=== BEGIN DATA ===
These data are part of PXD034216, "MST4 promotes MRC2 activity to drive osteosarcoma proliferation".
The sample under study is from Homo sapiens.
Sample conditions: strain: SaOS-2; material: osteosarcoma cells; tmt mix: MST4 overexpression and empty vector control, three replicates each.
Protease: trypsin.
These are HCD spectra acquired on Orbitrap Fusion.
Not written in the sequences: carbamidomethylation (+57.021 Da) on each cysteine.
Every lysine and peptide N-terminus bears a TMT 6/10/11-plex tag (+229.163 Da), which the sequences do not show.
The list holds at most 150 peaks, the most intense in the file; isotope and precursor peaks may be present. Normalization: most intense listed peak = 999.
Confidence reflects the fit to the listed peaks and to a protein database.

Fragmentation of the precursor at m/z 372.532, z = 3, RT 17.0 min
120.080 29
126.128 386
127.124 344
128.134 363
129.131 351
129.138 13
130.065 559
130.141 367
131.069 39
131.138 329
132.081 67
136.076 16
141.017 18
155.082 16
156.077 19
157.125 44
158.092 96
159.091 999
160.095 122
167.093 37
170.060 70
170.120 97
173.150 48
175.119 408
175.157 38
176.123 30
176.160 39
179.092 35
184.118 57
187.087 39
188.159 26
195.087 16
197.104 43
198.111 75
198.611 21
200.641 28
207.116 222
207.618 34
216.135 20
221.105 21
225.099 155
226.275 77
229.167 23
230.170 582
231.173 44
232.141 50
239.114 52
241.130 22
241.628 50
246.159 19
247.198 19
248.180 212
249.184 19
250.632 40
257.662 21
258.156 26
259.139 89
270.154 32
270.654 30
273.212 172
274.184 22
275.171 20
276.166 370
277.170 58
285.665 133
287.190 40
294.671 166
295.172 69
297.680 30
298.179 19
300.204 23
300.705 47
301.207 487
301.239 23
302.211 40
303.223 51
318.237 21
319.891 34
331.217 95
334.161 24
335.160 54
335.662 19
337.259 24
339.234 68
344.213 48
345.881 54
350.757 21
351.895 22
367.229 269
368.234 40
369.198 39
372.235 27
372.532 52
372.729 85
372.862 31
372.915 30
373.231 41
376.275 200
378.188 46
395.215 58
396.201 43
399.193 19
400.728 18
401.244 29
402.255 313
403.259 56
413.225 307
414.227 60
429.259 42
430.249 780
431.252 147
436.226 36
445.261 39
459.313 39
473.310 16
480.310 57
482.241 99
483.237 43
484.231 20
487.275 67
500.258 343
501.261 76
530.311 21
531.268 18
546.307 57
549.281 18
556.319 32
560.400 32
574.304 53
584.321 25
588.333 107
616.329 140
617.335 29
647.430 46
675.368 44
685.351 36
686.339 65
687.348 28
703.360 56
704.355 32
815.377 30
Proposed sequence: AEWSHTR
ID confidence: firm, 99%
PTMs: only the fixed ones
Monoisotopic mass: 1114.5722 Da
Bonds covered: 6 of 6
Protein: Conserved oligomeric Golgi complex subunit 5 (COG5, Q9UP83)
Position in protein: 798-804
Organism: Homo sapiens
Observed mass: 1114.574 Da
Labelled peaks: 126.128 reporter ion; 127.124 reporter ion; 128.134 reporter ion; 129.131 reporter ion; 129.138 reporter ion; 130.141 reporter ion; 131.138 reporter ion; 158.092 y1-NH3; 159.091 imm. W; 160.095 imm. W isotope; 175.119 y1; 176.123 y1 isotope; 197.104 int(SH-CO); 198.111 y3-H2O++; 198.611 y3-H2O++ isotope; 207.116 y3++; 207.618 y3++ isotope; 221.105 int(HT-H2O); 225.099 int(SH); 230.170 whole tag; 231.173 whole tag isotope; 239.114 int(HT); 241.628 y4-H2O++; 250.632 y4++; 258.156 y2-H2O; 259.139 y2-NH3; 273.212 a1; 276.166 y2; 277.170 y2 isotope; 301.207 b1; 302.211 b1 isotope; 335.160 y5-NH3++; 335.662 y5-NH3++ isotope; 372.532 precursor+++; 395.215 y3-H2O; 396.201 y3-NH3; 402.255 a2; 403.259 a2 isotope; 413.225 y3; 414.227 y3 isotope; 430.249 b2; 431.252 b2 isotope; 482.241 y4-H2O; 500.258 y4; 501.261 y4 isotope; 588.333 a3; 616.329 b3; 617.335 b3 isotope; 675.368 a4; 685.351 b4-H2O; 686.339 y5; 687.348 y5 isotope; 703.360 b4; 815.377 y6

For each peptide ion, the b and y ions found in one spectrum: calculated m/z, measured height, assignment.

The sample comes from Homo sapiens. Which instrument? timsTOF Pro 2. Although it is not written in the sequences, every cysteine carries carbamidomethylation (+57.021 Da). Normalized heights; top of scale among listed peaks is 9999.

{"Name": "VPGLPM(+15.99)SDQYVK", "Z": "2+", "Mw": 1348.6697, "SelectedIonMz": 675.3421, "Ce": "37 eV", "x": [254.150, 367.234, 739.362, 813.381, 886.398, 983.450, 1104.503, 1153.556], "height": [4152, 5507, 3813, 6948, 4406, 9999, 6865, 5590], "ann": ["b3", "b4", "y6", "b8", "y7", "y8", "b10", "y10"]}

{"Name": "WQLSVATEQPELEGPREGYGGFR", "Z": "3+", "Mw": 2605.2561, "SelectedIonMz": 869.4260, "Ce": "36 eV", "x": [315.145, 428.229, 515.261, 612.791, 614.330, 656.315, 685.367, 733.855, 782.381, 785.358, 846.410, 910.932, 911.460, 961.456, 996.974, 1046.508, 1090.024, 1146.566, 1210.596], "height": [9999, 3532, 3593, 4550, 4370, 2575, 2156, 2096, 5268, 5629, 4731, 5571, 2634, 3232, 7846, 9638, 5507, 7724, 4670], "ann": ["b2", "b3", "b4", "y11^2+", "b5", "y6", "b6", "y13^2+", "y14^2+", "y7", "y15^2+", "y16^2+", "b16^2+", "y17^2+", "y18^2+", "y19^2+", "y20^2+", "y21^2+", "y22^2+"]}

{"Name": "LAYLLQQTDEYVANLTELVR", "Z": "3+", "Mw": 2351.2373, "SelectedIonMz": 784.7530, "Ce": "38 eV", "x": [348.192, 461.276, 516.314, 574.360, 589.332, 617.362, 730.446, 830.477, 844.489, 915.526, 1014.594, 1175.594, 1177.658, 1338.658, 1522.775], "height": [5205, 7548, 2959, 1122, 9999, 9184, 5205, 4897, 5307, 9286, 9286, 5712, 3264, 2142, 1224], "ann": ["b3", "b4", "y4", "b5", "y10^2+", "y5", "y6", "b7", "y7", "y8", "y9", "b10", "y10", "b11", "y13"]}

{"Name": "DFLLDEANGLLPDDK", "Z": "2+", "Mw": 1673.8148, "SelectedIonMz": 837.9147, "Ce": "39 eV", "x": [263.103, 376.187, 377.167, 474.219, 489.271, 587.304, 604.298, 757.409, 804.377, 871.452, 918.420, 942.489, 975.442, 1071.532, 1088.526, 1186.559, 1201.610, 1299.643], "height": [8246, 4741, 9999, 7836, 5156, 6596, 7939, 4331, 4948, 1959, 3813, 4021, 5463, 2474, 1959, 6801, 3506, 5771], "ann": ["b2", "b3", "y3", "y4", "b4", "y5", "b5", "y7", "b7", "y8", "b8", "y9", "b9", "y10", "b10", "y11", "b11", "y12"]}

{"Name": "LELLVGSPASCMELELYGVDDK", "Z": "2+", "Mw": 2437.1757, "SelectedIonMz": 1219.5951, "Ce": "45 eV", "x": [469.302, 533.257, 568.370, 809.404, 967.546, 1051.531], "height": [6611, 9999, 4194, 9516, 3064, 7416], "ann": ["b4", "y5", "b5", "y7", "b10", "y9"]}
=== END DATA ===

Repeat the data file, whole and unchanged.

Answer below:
These data are part of PXD034216, "MST4 promotes MRC2 activity to drive osteosarcoma proliferation".
The sample under study is from Homo sapiens.
Sample conditions: strain: SaOS-2; material: osteosarcoma cells; tmt mix: MST4 overexpression and empty vector control, three replicates each.
Protease: trypsin.
These are HCD spectra acquired on Orbitrap Fusion.
Not written in the sequences: carbamidomethylation (+57.021 Da) on each cysteine.
Every lysine and peptide N-terminus bears a TMT 6/10/11-plex tag (+229.163 Da), which the sequences do not show.
The list holds at most 150 peaks, the most intense in the file; isotope and precursor peaks may be present. Normalization: most intense listed peak = 999.
Confidence reflects the fit to the listed peaks and to a protein database.

Fragmentation of the precursor at m/z 372.532, z = 3, RT 17.0 min
120.080 29
126.128 386
127.124 344
128.134 363
129.131 351
129.138 13
130.065 559
130.141 367
131.069 39
131.138 329
132.081 67
136.076 16
141.017 18
155.082 16
156.077 19
157.125 44
158.092 96
159.091 999
160.095 122
167.093 37
170.060 70
170.120 97
173.150 48
175.119 408
175.157 38
176.123 30
176.160 39
179.092 35
184.118 57
187.087 39
188.159 26
195.087 16
197.104 43
198.111 75
198.611 21
200.641 28
207.116 222
207.618 34
216.135 20
221.105 21
225.099 155
226.275 77
229.167 23
230.170 582
231.173 44
232.141 50
239.114 52
241.130 22
241.628 50
246.159 19
247.198 19
248.180 212
249.184 19
250.632 40
257.662 21
258.156 26
259.139 89
270.154 32
270.654 30
273.212 172
274.184 22
275.171 20
276.166 370
277.170 58
285.665 133
287.190 40
294.671 166
295.172 69
297.680 30
298.179 19
300.204 23
300.705 47
301.207 487
301.239 23
302.211 40
303.223 51
318.237 21
319.891 34
331.217 95
334.161 24
335.160 54
335.662 19
337.259 24
339.234 68
344.213 48
345.881 54
350.757 21
351.895 22
367.229 269
368.234 40
369.198 39
372.235 27
372.532 52
372.729 85
372.862 31
372.915 30
373.231 41
376.275 200
378.188 46
395.215 58
396.201 43
399.193 19
400.728 18
401.244 29
402.255 313
403.259 56
413.225 307
414.227 60
429.259 42
430.249 780
431.252 147
436.226 36
445.261 39
459.313 39
473.310 16
480.310 57
482.241 99
483.237 43
484.231 20
487.275 67
500.258 343
501.261 76
530.311 21
531.268 18
546.307 57
549.281 18
556.319 32
560.400 32
574.304 53
584.321 25
588.333 107
616.329 140
617.335 29
647.430 46
675.368 44
685.351 36
686.339 65
687.348 28
703.360 56
704.355 32
815.377 30
Proposed sequence: AEWSHTR
ID confidence: firm, 99%
PTMs: only the fixed ones
Monoisotopic mass: 1114.5722 Da
Bonds covered: 6 of 6
Protein: Conserved oligomeric Golgi complex subunit 5 (COG5, Q9UP83)
Position in protein: 798-804
Organism: Homo sapiens
Observed mass: 1114.574 Da
Labelled peaks: 126.128 reporter ion; 127.124 reporter ion; 128.134 reporter ion; 129.131 reporter ion; 129.138 reporter ion; 130.141 reporter ion; 131.138 reporter ion; 158.092 y1-NH3; 159.091 imm. W; 160.095 imm. W isotope; 175.119 y1; 176.123 y1 isotope; 197.104 int(SH-CO); 198.111 y3-H2O++; 198.611 y3-H2O++ isotope; 207.116 y3++; 207.618 y3++ isotope; 221.105 int(HT-H2O); 225.099 int(SH); 230.170 whole tag; 231.173 whole tag isotope; 239.114 int(HT); 241.628 y4-H2O++; 250.632 y4++; 258.156 y2-H2O; 259.139 y2-NH3; 273.212 a1; 276.166 y2; 277.170 y2 isotope; 301.207 b1; 302.211 b1 isotope; 335.160 y5-NH3++; 335.662 y5-NH3++ isotope; 372.532 precursor+++; 395.215 y3-H2O; 396.201 y3-NH3; 402.255 a2; 403.259 a2 isotope; 413.225 y3; 414.227 y3 isotope; 430.249 b2; 431.252 b2 isotope; 482.241 y4-H2O; 500.258 y4; 501.261 y4 isotope; 588.333 a3; 616.329 b3; 617.335 b3 isotope; 675.368 a4; 685.351 b4-H2O; 686.339 y5; 687.348 y5 isotope; 703.360 b4; 815.377 y6

For each peptide ion, the b and y ions found in one spectrum: calculated m/z, measured height, assignment.

The sample comes from Homo sapiens. Which instrument? timsTOF Pro 2. Although it is not written in the sequences, every cysteine carries carbamidomethylation (+57.021 Da). Normalized heights; top of scale among listed peaks is 9999.

{"Name": "VPGLPM(+15.99)SDQYVK", "Z": "2+", "Mw": 1348.6697, "SelectedIonMz": 675.3421, "Ce": "37 eV", "x": [254.150, 367.234, 739.362, 813.381, 886.398, 983.450, 1104.503, 1153.556], "height": [4152, 5507, 3813, 6948, 4406, 9999, 6865, 5590], "ann": ["b3", "b4", "y6", "b8", "y7", "y8", "b10", "y10"]}

{"Name": "WQLSVATEQPELEGPREGYGGFR", "Z": "3+", "Mw": 2605.2561, "SelectedIonMz": 869.4260, "Ce": "36 eV", "x": [315.145, 428.229, 515.261, 612.791, 614.330, 656.315, 685.367, 733.855, 782.381, 785.358, 846.410, 910.932, 911.460, 961.456, 996.974, 1046.508, 1090.024, 1146.566, 1210.596], "height": [9999, 3532, 3593, 4550, 4370, 2575, 2156, 2096, 5268, 5629, 4731, 5571, 2634, 3232, 7846, 9638, 5507, 7724, 4670], "ann": ["b2", "b3", "b4", "y11^2+", "b5", "y6", "b6", "y13^2+", "y14^2+", "y7", "y15^2+", "y16^2+", "b16^2+", "y17^2+", "y18^2+", "y19^2+", "y20^2+", "y21^2+", "y22^2+"]}

{"Name": "LAYLLQQTDEYVANLTELVR", "Z": "3+", "Mw": 2351.2373, "SelectedIonMz": 784.7530, "Ce": "38 eV", "x": [348.192, 461.276, 516.314, 574.360, 589.332, 617.362, 730.446, 830.477, 844.489, 915.526, 1014.594, 1175.594, 1177.658, 1338.658, 1522.775], "height": [5205, 7548, 2959, 1122, 9999, 9184, 5205, 4897, 5307, 9286, 9286, 5712, 3264, 2142, 1224], "ann": ["b3", "b4", "y4", "b5", "y10^2+", "y5", "y6", "b7", "y7", "y8", "y9", "b10", "y10", "b11", "y13"]}

{"Name": "DFLLDEANGLLPDDK", "Z": "2+", "Mw": 1673.8148, "SelectedIonMz": 837.9147, "Ce": "39 eV", "x": [263.103, 376.187, 377.167, 474.219, 489.271, 587.304, 604.298, 757.409, 804.377, 871.452, 918.420, 942.489, 975.442, 1071.532, 1088.526, 1186.559, 1201.610, 1299.643], "height": [8246, 4741, 9999, 7836, 5156, 6596, 7939, 4331, 4948, 1959, 3813, 4021, 5463, 2474, 1959, 6801, 3506, 5771], "ann": ["b2", "b3", "y3", "y4", "b4", "y5", "b5", "y7", "b7", "y8", "b8", "y9", "b9", "y10", "b10", "y11", "b11", "y12"]}

{"Name": "LELLVGSPASCMELELYGVDDK", "Z": "2+", "Mw": 2437.1757, "SelectedIonMz": 1219.5951, "Ce": "45 eV", "x": [469.302, 533.257, 568.370, 809.404, 967.546, 1051.531], "height": [6611, 9999, 4194, 9516, 3064, 7416], "ann": ["b4", "y5", "b5", "y7", "b10", "y9"]}